Frame or Get Framed: The Critical Role of Issue Framing in Nonmarket Management
David Bach and Daniel J. Blake
How an issue is framed shapes the nonmarket (political, social, cultural) context that surrounds it. Framing the same issue in a different way can inspire a completely different public response. The Economist recently argued that “our response to questions very much depends on how the issue is framed: we think surcharges on credit cards are unfair, but believe a discount for paying in cash is reasonable.”
Issue frames are not random; they are the product of strategic behavior by firms, government agencies, NGOs, and similar actors. Coal producers emphasize the benefits of energy independence, automobile manufacturers highlight the advantages of clean diesel, and Hollywood decries movie piracy. These are all examples of framing, deployed consciously to manage nonmarket perception of important issues.
Framing in Action
In 2005, DP (Dubai Ports) World, a leading global port operator owned by the Dubai government, was looking to expand its operations through the acquisition of P&O, a London-based rival with assets in 16 countries including the United States. To move forward with the acquisition of P&O’s U.S. assets, DP World required the approval of the Committee on Foreign Direct Investment in the United States (CFIUS), a multi-departmental group responsible for assessing the national security implications of foreign direct investment. DP World was well-positioned to obtain CFIUS approval: its interests were aligned with those of the critical political actors, and their support seemed guaranteed.
However, the situation changed dramatically in a matter of weeks. Unbeknownst to DP World, a Florida company, Eller & Co, hired lobbyists to circulate a memo on Capitol Hill criticizing the proposed deal and raising security concerns related to DP World’s roots in the UAE. Eller & Co had a commercial grievance with P&O, and was vindicated when NY Senator Charles Schumer publicly denounced the proposed deal: “Foreign control of our ports, which are vital to homeland security, is a risky proposition.” Schumer’s statement brought the issue into the media spotlight and set off a public firestorm. Within days, a House panel voted near-unanimously to oppose the acquisition, and the Senate drafted legislation to block it. Less than three weeks after Schumer’s intervention, DP World capitulated and the deal was off.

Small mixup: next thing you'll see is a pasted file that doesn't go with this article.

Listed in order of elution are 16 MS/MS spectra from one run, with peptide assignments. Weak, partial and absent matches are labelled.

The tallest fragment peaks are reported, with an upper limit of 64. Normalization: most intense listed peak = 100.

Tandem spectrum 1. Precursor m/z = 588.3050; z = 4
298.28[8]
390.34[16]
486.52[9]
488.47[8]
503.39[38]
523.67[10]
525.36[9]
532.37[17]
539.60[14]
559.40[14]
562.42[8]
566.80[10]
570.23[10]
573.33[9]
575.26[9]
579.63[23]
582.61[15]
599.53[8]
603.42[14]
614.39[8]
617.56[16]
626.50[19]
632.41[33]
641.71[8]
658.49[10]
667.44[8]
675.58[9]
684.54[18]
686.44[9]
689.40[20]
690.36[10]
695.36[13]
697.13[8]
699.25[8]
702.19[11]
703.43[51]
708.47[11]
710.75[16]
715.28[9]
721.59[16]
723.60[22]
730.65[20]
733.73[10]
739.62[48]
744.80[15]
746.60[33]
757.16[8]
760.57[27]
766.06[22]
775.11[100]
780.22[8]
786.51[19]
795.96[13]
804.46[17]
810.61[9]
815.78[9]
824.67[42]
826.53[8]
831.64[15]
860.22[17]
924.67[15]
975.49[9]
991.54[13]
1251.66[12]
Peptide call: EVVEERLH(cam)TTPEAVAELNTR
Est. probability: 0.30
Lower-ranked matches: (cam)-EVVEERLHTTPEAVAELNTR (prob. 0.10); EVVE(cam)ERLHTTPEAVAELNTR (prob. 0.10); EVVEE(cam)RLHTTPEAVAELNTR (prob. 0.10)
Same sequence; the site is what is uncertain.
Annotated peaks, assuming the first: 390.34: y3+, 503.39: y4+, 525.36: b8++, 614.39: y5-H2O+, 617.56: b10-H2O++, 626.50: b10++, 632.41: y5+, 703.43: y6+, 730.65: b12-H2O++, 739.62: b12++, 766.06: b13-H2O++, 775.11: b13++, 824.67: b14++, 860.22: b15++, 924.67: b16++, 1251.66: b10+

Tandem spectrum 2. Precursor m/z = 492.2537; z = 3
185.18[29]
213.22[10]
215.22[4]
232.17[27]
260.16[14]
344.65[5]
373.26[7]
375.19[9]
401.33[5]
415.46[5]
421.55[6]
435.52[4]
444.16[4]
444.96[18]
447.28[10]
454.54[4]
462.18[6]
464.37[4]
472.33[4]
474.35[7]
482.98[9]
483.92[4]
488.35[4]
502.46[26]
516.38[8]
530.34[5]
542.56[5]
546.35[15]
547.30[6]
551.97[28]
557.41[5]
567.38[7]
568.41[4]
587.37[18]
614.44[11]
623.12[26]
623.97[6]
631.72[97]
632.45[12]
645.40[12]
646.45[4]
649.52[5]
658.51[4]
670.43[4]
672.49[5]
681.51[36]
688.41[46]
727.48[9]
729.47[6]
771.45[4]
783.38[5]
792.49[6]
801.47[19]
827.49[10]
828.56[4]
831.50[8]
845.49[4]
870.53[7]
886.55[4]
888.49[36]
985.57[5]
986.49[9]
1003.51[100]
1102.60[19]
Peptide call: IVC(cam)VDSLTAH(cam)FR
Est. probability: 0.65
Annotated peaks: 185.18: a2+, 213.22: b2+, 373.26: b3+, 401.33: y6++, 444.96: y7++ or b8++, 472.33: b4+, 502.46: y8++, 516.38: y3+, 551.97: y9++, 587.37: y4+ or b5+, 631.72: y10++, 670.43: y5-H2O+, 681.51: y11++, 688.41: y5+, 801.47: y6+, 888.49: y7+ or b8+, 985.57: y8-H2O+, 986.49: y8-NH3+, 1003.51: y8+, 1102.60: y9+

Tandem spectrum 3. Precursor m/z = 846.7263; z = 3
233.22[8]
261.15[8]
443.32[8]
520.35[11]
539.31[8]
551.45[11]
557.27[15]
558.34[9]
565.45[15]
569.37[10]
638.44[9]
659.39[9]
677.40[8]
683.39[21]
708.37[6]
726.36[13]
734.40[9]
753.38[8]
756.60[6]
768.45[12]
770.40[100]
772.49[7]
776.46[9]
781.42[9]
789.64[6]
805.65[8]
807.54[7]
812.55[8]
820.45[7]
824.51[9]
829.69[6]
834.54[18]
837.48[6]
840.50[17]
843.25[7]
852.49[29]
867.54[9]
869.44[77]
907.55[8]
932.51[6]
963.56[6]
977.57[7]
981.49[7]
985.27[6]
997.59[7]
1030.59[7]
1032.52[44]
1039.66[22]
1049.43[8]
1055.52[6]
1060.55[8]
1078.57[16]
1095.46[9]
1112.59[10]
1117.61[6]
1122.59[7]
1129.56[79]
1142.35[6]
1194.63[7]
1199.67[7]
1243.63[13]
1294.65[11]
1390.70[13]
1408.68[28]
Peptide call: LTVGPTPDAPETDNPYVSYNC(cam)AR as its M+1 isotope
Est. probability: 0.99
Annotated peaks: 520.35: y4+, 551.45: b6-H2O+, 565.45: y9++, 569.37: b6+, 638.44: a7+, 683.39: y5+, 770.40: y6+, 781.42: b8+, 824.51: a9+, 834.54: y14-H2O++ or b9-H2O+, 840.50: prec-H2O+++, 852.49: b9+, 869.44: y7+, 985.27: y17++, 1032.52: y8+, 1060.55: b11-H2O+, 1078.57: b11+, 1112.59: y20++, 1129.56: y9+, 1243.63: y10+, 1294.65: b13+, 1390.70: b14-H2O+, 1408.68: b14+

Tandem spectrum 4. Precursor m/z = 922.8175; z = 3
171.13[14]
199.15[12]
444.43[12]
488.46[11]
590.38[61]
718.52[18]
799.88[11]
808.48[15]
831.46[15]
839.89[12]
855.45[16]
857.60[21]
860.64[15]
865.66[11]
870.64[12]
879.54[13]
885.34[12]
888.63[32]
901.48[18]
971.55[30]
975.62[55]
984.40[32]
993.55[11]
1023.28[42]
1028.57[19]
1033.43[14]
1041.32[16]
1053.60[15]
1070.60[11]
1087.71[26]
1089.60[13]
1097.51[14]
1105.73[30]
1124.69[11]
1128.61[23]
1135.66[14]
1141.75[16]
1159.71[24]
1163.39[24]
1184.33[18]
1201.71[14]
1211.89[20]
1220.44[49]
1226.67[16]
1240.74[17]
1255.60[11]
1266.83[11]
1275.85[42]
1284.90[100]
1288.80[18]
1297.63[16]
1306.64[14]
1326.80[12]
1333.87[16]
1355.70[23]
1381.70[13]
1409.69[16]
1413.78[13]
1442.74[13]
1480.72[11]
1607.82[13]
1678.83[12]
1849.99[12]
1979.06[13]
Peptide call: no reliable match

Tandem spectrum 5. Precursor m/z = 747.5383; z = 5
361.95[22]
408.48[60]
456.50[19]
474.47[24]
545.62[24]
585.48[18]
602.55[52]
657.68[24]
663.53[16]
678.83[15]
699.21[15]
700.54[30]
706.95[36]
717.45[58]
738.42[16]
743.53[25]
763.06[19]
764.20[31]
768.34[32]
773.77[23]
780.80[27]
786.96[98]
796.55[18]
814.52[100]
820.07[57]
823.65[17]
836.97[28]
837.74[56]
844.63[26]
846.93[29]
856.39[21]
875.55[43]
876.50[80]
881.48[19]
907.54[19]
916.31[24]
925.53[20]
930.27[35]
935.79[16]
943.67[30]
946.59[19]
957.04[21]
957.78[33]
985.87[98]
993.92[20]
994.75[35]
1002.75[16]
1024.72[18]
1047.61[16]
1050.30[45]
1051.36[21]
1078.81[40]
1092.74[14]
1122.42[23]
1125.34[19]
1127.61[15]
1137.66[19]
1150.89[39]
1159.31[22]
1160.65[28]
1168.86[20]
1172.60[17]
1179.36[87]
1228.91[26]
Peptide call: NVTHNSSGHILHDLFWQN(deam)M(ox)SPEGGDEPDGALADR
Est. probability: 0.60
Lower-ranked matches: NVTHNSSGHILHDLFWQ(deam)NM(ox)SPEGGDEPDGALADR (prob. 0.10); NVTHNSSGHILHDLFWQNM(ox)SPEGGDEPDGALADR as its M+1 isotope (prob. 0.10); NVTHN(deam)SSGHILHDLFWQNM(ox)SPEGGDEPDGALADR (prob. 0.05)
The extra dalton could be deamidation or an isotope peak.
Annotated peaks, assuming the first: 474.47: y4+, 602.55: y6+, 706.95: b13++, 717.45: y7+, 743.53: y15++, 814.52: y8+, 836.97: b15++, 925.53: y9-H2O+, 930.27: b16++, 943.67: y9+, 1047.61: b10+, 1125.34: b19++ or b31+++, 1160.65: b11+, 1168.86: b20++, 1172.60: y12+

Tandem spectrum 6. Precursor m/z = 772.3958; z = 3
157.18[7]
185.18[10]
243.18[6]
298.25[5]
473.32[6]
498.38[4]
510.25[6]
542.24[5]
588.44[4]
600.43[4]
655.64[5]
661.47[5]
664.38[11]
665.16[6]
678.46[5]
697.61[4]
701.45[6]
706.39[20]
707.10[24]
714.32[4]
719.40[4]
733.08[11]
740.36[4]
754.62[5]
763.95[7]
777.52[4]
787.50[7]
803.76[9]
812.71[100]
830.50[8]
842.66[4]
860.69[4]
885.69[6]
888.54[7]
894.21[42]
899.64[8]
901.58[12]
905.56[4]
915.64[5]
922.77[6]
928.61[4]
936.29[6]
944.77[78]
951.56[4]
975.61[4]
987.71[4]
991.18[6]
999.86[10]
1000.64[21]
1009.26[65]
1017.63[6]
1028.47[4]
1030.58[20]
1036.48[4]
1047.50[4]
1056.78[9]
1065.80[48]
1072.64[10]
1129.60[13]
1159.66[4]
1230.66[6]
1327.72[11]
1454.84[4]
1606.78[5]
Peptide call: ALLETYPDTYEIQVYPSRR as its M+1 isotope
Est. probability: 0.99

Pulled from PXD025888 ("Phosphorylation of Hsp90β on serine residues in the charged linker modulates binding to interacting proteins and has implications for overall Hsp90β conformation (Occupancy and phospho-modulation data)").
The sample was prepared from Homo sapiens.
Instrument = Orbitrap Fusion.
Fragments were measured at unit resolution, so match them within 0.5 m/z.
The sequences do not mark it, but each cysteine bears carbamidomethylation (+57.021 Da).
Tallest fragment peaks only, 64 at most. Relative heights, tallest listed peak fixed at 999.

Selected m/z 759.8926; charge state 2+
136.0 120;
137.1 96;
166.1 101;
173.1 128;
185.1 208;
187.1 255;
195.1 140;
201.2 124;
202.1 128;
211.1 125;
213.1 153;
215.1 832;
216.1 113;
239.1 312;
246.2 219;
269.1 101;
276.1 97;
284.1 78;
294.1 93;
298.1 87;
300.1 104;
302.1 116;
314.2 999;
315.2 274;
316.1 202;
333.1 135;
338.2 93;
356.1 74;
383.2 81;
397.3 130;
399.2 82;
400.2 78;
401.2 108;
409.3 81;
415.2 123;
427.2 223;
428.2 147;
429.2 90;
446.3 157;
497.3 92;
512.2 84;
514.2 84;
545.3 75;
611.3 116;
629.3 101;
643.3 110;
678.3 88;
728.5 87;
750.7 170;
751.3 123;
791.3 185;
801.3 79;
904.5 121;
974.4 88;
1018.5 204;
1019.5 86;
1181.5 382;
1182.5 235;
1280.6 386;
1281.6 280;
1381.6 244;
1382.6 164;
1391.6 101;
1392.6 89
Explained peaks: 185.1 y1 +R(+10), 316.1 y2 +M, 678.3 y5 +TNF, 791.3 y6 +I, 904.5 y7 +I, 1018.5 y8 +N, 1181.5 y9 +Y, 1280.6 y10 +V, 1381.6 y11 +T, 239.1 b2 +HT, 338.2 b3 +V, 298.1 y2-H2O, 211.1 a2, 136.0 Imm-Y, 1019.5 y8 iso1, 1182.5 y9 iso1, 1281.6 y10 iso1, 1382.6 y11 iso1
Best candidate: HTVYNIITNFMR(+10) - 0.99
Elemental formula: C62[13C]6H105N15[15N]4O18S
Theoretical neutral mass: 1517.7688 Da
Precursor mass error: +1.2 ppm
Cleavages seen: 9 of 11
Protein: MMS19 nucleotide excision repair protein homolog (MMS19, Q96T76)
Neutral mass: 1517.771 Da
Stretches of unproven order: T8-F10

What went wrong? The details of the acquisition had not changed, but Senator Schumer had reframed the issue. His rhetoric and that of his allies changed the question from “Does DP World’s management of U.S. ports pose a security risk?” to the much more emotionally charged “Should a country associated with terrorism control our ports?” The act of reframing transformed the nonmarket environment.
Consciously developing effective frames can help firms avoid many of the problems faced by DP World. Framing isn’t the same as persuasion. Persuasion is about changing beliefs through argumentation, while framing is about shaping or changing the weight assigned to different beliefs by emphasizing some considerations over others. Frames filter what we see, but they themselves can be hard to recognize. As such, the study of framing is relevant to the growing body of research on political – or nonmarket – capabilities, defined as “knowledge and skills that enable firms to manage the public policy process.”
There are multiple pathways through which firms can shape the nonmarket environment to their advantage.
First, appeal to key audiences and be consistent. Research shows that frames are most effective when they are tailored to appeal to an intended target audience. Firms should identify which critical actors are already engaged in an issue and which new actors might be brought in to help shape an issue to their advantage.
Second, frame early. Firms frequently compete with other actors to establish a dominant frame in the minds of key stakeholders. Once frames are established, they usually stick. It’s prudent to be a first-mover when creating a new frame.
Third, maintain empirical credibility. In order to be effective, frames must be consistent with events and evidence. Firms should avoid frames that they cannot back up with their actions in the past, present, or future.
Lastly, select frames to increase your nonmarket influence. Firms will benefit the most when they proactively identify which of the nonmarket dimensions - actors, interests, arenas, information, or assets - are the most important to target and address. As an example, actors involved in an issue may be largely fixed, and attempts at framing that bring in new actors may thus be futile.
While there is no guarantee of success in framing, to neglect its importance is to allow nonmarket stakeholders or competitors to dictate the conversation surrounding an issue. Frames play an important role in political and social debates by helping stakeholders make sense of and attach meaning to complex issues. Besides gaining strategic advantages, firms can use framing to contribute to the quality of public discourse surrounding an issue. As with most powerful assets, framing can be abused. It is critical not only to maintain credibility, but to address frames originating elsewhere that have been deployed to sabotage or misinform. Managers who are more aware of the power of frames and who engage more effectively in strategic issue framing stand to benefit greatly.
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